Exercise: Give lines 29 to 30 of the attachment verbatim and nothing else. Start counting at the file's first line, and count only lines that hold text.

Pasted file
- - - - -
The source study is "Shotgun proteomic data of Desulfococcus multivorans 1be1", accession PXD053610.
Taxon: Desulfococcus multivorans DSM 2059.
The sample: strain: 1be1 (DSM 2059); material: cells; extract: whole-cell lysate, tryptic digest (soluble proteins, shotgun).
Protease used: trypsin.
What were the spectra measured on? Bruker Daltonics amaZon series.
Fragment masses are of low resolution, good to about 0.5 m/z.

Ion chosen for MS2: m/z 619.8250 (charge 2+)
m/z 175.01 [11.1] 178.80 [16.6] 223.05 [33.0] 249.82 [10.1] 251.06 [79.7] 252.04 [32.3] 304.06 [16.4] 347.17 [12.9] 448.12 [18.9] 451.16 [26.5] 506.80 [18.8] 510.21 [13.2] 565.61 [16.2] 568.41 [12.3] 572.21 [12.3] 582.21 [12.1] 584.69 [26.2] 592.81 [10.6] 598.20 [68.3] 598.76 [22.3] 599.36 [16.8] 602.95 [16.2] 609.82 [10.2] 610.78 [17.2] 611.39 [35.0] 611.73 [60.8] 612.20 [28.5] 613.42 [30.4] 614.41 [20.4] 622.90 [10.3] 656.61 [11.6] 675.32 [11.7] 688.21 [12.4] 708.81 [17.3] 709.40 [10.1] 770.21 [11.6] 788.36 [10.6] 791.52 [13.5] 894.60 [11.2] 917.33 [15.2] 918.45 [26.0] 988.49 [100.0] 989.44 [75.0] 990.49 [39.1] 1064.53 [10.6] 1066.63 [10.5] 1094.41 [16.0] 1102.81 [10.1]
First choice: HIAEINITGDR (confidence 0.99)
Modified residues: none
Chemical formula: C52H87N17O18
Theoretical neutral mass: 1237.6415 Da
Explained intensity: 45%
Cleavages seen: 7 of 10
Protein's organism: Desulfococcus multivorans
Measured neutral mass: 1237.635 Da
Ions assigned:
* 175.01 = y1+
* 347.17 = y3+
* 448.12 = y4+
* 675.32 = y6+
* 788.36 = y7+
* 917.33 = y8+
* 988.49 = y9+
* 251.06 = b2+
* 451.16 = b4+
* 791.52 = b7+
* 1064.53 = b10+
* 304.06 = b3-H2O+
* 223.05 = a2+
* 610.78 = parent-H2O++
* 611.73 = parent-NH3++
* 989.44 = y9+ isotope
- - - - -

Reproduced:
* 304.06 = b3-H2O+
* 223.05 = a2+